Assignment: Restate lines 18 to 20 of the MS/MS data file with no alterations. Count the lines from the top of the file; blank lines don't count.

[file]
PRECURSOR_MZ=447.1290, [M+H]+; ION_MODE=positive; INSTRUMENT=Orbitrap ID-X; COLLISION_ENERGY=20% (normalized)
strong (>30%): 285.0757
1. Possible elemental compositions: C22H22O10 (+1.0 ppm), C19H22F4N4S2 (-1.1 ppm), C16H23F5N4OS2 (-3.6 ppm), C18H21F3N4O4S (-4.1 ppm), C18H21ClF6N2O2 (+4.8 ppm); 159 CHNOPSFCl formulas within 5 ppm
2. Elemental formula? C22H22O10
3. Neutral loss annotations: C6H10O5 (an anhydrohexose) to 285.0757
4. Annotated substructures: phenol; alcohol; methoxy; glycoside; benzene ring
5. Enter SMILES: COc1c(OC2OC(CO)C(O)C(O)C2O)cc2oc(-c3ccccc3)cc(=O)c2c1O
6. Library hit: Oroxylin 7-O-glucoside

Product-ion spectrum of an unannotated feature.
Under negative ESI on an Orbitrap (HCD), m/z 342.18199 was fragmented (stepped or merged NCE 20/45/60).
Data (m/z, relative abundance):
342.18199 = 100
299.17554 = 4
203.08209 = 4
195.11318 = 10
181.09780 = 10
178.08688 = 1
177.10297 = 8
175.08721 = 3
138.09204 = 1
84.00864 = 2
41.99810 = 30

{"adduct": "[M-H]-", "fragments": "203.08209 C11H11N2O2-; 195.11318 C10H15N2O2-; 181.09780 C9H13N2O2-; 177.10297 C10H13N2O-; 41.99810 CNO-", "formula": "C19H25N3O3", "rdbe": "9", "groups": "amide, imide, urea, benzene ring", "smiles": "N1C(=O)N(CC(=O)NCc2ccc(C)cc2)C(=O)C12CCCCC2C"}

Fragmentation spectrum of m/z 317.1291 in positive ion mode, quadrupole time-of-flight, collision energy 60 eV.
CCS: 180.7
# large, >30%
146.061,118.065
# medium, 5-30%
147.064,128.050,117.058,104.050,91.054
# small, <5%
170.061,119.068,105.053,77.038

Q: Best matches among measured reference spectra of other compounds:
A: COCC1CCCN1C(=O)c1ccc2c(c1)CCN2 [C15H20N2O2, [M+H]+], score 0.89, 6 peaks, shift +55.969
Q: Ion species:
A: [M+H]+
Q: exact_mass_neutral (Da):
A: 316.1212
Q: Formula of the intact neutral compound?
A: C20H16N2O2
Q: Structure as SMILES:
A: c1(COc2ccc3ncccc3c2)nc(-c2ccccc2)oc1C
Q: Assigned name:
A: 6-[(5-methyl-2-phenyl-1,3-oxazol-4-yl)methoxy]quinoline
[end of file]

177.10297 = 8
175.08721 = 3
138.09204 = 1